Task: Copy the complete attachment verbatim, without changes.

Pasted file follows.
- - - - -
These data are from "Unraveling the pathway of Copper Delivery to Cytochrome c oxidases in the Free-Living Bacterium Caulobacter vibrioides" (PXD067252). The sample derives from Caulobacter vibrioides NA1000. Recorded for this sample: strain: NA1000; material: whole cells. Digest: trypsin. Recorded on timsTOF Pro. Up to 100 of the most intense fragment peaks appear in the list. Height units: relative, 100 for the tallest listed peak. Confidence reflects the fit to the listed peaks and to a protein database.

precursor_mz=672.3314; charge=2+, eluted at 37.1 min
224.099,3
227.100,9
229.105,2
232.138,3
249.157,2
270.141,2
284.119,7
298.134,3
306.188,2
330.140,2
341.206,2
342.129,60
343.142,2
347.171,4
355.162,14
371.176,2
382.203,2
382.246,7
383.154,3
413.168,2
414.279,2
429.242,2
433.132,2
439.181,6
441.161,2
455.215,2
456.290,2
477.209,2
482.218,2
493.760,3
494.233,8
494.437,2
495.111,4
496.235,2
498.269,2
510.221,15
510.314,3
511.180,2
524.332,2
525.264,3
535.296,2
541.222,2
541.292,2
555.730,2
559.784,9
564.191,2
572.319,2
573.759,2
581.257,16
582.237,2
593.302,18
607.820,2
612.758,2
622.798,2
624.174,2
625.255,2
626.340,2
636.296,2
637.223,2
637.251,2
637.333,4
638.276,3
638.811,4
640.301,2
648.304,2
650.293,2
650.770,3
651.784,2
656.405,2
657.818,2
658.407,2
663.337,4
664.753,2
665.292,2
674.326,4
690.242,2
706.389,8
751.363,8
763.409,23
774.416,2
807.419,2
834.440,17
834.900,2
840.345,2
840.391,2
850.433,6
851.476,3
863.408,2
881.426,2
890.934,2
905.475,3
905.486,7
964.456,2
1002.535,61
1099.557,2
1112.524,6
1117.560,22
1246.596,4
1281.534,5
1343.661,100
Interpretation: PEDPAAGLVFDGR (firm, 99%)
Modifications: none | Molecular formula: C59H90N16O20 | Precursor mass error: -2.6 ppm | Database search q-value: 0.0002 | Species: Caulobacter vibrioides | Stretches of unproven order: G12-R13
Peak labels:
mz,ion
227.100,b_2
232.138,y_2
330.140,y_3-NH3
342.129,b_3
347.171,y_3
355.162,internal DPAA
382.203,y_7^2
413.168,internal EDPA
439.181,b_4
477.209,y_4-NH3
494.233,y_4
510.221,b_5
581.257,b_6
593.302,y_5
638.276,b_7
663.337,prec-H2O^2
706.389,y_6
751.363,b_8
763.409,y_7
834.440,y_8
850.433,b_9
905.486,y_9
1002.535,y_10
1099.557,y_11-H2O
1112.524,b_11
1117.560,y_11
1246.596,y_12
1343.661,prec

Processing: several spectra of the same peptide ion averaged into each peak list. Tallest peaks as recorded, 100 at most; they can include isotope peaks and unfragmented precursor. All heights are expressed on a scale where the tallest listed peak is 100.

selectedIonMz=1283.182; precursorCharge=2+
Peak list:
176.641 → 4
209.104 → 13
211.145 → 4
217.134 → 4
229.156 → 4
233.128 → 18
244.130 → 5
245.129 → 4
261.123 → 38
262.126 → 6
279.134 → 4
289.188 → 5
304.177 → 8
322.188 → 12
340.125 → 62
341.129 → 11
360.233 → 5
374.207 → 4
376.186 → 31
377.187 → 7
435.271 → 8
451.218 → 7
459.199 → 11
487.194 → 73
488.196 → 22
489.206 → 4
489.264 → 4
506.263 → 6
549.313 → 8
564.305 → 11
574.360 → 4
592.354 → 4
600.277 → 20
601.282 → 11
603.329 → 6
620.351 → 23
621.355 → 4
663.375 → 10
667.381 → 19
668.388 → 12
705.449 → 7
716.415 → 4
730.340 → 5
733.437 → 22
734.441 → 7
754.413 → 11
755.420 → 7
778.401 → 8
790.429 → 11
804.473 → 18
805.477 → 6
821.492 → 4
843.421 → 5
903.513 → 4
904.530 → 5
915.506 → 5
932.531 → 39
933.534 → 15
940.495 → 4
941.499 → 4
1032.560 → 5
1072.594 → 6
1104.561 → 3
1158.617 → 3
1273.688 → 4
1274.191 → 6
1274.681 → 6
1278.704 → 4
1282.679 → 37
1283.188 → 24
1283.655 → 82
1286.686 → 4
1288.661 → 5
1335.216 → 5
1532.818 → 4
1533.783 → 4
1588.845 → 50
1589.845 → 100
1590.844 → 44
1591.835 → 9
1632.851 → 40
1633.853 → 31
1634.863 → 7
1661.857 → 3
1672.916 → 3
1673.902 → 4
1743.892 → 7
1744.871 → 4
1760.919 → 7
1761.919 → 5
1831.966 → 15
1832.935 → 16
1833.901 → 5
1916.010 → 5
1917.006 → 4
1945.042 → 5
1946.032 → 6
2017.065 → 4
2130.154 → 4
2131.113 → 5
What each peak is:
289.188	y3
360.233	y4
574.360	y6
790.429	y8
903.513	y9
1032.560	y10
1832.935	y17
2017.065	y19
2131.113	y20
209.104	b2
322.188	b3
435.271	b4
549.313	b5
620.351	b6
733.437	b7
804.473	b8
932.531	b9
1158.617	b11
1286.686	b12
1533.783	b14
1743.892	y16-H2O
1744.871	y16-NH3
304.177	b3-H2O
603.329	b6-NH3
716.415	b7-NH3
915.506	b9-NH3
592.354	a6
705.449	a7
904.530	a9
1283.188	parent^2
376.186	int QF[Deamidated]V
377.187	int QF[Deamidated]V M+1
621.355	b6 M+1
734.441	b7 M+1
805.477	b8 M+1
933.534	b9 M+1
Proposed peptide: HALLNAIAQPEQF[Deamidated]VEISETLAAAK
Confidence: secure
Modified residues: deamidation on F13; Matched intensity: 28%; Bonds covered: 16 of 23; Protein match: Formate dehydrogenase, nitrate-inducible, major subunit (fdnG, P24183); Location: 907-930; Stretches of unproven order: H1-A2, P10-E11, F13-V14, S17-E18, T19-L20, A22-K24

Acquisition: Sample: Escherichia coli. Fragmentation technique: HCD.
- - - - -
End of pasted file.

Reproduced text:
These data are from "Unraveling the pathway of Copper Delivery to Cytochrome c oxidases in the Free-Living Bacterium Caulobacter vibrioides" (PXD067252). The sample derives from Caulobacter vibrioides NA1000. Recorded for this sample: strain: NA1000; material: whole cells. Digest: trypsin. Recorded on timsTOF Pro. Up to 100 of the most intense fragment peaks appear in the list. Height units: relative, 100 for the tallest listed peak. Confidence reflects the fit to the listed peaks and to a protein database.

precursor_mz=672.3314; charge=2+, eluted at 37.1 min
224.099,3
227.100,9
229.105,2
232.138,3
249.157,2
270.141,2
284.119,7
298.134,3
306.188,2
330.140,2
341.206,2
342.129,60
343.142,2
347.171,4
355.162,14
371.176,2
382.203,2
382.246,7
383.154,3
413.168,2
414.279,2
429.242,2
433.132,2
439.181,6
441.161,2
455.215,2
456.290,2
477.209,2
482.218,2
493.760,3
494.233,8
494.437,2
495.111,4
496.235,2
498.269,2
510.221,15
510.314,3
511.180,2
524.332,2
525.264,3
535.296,2
541.222,2
541.292,2
555.730,2
559.784,9
564.191,2
572.319,2
573.759,2
581.257,16
582.237,2
593.302,18
607.820,2
612.758,2
622.798,2
624.174,2
625.255,2
626.340,2
636.296,2
637.223,2
637.251,2
637.333,4
638.276,3
638.811,4
640.301,2
648.304,2
650.293,2
650.770,3
651.784,2
656.405,2
657.818,2
658.407,2
663.337,4
664.753,2
665.292,2
674.326,4
690.242,2
706.389,8
751.363,8
763.409,23
774.416,2
807.419,2
834.440,17
834.900,2
840.345,2
840.391,2
850.433,6
851.476,3
863.408,2
881.426,2
890.934,2
905.475,3
905.486,7
964.456,2
1002.535,61
1099.557,2
1112.524,6
1117.560,22
1246.596,4
1281.534,5
1343.661,100
Interpretation: PEDPAAGLVFDGR (firm, 99%)
Modifications: none | Molecular formula: C59H90N16O20 | Precursor mass error: -2.6 ppm | Database search q-value: 0.0002 | Species: Caulobacter vibrioides | Stretches of unproven order: G12-R13
Peak labels:
mz,ion
227.100,b_2
232.138,y_2
330.140,y_3-NH3
342.129,b_3
347.171,y_3
355.162,internal DPAA
382.203,y_7^2
413.168,internal EDPA
439.181,b_4
477.209,y_4-NH3
494.233,y_4
510.221,b_5
581.257,b_6
593.302,y_5
638.276,b_7
663.337,prec-H2O^2
706.389,y_6
751.363,b_8
763.409,y_7
834.440,y_8
850.433,b_9
905.486,y_9
1002.535,y_10
1099.557,y_11-H2O
1112.524,b_11
1117.560,y_11
1246.596,y_12
1343.661,prec

Processing: several spectra of the same peptide ion averaged into each peak list. Tallest peaks as recorded, 100 at most; they can include isotope peaks and unfragmented precursor. All heights are expressed on a scale where the tallest listed peak is 100.

selectedIonMz=1283.182; precursorCharge=2+
Peak list:
176.641 → 4
209.104 → 13
211.145 → 4
217.134 → 4
229.156 → 4
233.128 → 18
244.130 → 5
245.129 → 4
261.123 → 38
262.126 → 6
279.134 → 4
289.188 → 5
304.177 → 8
322.188 → 12
340.125 → 62
341.129 → 11
360.233 → 5
374.207 → 4
376.186 → 31
377.187 → 7
435.271 → 8
451.218 → 7
459.199 → 11
487.194 → 73
488.196 → 22
489.206 → 4
489.264 → 4
506.263 → 6
549.313 → 8
564.305 → 11
574.360 → 4
592.354 → 4
600.277 → 20
601.282 → 11
603.329 → 6
620.351 → 23
621.355 → 4
663.375 → 10
667.381 → 19
668.388 → 12
705.449 → 7
716.415 → 4
730.340 → 5
733.437 → 22
734.441 → 7
754.413 → 11
755.420 → 7
778.401 → 8
790.429 → 11
804.473 → 18
805.477 → 6
821.492 → 4
843.421 → 5
903.513 → 4
904.530 → 5
915.506 → 5
932.531 → 39
933.534 → 15
940.495 → 4
941.499 → 4
1032.560 → 5
1072.594 → 6
1104.561 → 3
1158.617 → 3
1273.688 → 4
1274.191 → 6
1274.681 → 6
1278.704 → 4
1282.679 → 37
1283.188 → 24
1283.655 → 82
1286.686 → 4
1288.661 → 5
1335.216 → 5
1532.818 → 4
1533.783 → 4
1588.845 → 50
1589.845 → 100
1590.844 → 44
1591.835 → 9
1632.851 → 40
1633.853 → 31
1634.863 → 7
1661.857 → 3
1672.916 → 3
1673.902 → 4
1743.892 → 7
1744.871 → 4
1760.919 → 7
1761.919 → 5
1831.966 → 15
1832.935 → 16
1833.901 → 5
1916.010 → 5
1917.006 → 4
1945.042 → 5
1946.032 → 6
2017.065 → 4
2130.154 → 4
2131.113 → 5
What each peak is:
289.188	y3
360.233	y4
574.360	y6
790.429	y8
903.513	y9
1032.560	y10
1832.935	y17
2017.065	y19
2131.113	y20
209.104	b2
322.188	b3
435.271	b4
549.313	b5
620.351	b6
733.437	b7
804.473	b8
932.531	b9
1158.617	b11
1286.686	b12
1533.783	b14
1743.892	y16-H2O
1744.871	y16-NH3
304.177	b3-H2O
603.329	b6-NH3
716.415	b7-NH3
915.506	b9-NH3
592.354	a6
705.449	a7
904.530	a9
1283.188	parent^2
376.186	int QF[Deamidated]V
377.187	int QF[Deamidated]V M+1
621.355	b6 M+1
734.441	b7 M+1
805.477	b8 M+1
933.534	b9 M+1
Proposed peptide: HALLNAIAQPEQF[Deamidated]VEISETLAAAK
Confidence: secure
Modified residues: deamidation on F13; Matched intensity: 28%; Bonds covered: 16 of 23; Protein match: Formate dehydrogenase, nitrate-inducible, major subunit (fdnG, P24183); Location: 907-930; Stretches of unproven order: H1-A2, P10-E11, F13-V14, S17-E18, T19-L20, A22-K24

Acquisition: Sample: Escherichia coli. Fragmentation technique: HCD.